The Gospel Is Not a Behavior Control Program
Why Christians need to stop keeping score of the sins of others.
[Editor’s Note: In light of today’s ruling from the Supreme Court that found the Defense of Marriage Act unconstitutional, here’s an article we ran back when the DOMA’s first challenges were heard. We believe the thoughts here are still important for all Christians to take to heart.]
This week, the Supreme Court justices heard arguments challenging the Defense of Marriage Act (DOMA), signed into law by Bill Clinton in 1996. According to DOMA, states are not required to recognize a same-sex marriage performed in another state, meaning these couples are not eligible for Social Security survivors’ benefits, insurance for government employees, immigration status, filing of joint taxes and more. This dilemma is what shot Windsor v. United States to the nation’s highest court.
Though Christians disagree on this issue and will likely continue to do so for the foreseeable future, I wonder if we’ve given as much energy to that upon which we agree as we have to that which divides us.
Last year, my own state, North Carolina, passed a Constitutional Amendment to limit the types of domestic unions, gay and straight, that can be recognized by the state. The time, money and energy invested by Christians to ensure the Amendment’s passage—and, for some, its defeat—was phenomenal.
Long before both of these cases, I, like many Christians, had been troubled by the vehement energy I saw among Christians who had chosen to wage war on the “sins” of others.
Over the years, these fervent ones stalked doctors who perform abortions, picketed strip clubs and Planned Parenthoods and threatened to burn the Koran. I couldn’t help but wonder what these Christians—sisters and brothers of mine—were really being driven by.
And although I wasn’t waving placards with them, what was it that triggered the same impulse in me?
I have this fantasy where I connect 100 North American Christians, of all persuasions and varieties of theology, to lie-detector machines and ask them one single question:
“Would you rather a woman who’s stripping on Saturday night [insert your favorite sin of others here] quit her job and sit in a church pew Sunday morning—without actually encountering the grace of God—or would you rather she experience the radical love of God for her, as she is, and return to work the next weekend?”
I’m curious what’s going on in the hearts of religious people like me. Are we really trusting God to deal with the hearts of sinners? Are we as passionate that sinners encounter God’s grace as we are that they simply stop sinning?
Although we often fuse the two, Jesus never makes sinlessness a prerequisite for salvation. My suspicion is that, if we’re unflinchingly honest, we are often more concerned about behavior modification than we are about individuals encountering the presence of a loving God. I wonder if we want people to clean up their act more than we want them to know the love and grace of God.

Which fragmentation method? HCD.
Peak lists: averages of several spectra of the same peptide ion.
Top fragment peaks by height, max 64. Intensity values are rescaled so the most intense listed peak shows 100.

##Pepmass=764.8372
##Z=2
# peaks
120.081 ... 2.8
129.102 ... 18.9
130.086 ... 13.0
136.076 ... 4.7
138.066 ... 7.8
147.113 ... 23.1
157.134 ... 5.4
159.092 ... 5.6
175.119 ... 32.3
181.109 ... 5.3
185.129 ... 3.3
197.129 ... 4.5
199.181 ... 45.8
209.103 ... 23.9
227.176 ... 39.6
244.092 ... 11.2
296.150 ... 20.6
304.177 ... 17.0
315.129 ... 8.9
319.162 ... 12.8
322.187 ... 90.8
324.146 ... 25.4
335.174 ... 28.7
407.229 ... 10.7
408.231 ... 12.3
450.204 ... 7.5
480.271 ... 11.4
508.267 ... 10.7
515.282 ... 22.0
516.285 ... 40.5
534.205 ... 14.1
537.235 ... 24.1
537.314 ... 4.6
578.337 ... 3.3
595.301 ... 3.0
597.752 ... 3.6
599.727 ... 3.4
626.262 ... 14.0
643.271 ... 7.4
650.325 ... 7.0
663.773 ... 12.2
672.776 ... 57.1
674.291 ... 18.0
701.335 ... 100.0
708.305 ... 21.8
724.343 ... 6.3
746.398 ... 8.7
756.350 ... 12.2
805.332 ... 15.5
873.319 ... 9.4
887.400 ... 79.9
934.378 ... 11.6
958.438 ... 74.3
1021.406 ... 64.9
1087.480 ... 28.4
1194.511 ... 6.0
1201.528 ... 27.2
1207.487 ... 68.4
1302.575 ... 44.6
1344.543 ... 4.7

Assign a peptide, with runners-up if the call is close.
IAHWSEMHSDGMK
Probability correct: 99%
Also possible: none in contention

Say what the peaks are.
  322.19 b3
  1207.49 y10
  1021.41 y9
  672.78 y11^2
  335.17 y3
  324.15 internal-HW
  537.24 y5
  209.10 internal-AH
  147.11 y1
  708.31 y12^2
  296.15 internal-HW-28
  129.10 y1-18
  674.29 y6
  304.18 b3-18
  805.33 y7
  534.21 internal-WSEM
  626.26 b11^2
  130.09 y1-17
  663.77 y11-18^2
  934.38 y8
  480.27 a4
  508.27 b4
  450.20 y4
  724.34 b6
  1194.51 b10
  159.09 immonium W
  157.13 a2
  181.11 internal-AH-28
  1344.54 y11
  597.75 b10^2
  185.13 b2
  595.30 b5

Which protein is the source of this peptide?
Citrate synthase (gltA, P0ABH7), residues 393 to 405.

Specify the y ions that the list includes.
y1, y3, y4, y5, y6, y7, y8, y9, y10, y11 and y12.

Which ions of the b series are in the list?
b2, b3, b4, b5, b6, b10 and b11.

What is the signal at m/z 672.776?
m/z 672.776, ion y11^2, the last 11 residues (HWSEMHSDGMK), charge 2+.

With or without lie-detectors, most of us would deny it in a heartbeat. But our practice betrays us—we often put our energy into changing others’ behavior, rather than introducing them to this astounding grace. I know I am far more comfortable when people do what I believe they’re supposed to be doing. And although it’s a complicated formula, I suspect I’ve desired it with more passion and energy than I have desired that the same individuals truly encounter God’s great love for them as they are.
Admittedly, because no one’s volunteering to either fund or participate in my weird experiment, the jury is still out on this one.
But I know this much is true: The love that is meant to mark us as Christians is meant to receive people in the generous and gracious way Jesus received people. As author Brennan Manning says, “God loves us as we are and not as we should be because no one is as they should be.” And while unmerited grace is great news for all of us, actually replicating such grace-filled reception of others can be a bit more challenging.
To receive an “other” as they are, without first mandating behavior changes, requires us to tolerate a bit of anxiety or discomfort. It demands that we release, or at least relax, our natural impulse to announce our opinions. To receive another as they are, and not as we wish them to be, is to agree with the apostle Paul’s conviction that it is God’s kindness that leads to repentance.
It’s certainly goes against the grain of what we feel is “right,” and in this way, it’s really quite radical.
Though we’ll continue to disagree on the social and political implications of our theological convictions, the gracious person of Jesus—who loved and died for sinners like us—is the One who unites us. This is the guy who, ignoring the opinions of others, bee-lined toward those His culture had identified as sinful. Jesus modeled it for us and He told story after story to make sure we got the message.
Jesus desperately wanted us to know that His Father seeks the lost like a shepherd looking for His scrappy sheep. He searches for us like a woman who’s lost a precious coin. He welcomes the very worst sinners with the delight of a father whose son was dead but is now alive.
Before He ever suggested, “Go and sin no more,” Jesus first welcomed and received unrepentant sinners.
So in the wake of the Supreme Court cases, which have many people up in arms on all sides of the issue, let’s remember the witness of Jesus that announces no one is excluded from God’s radical grace. No one.
Surely we can all put some energy behind that.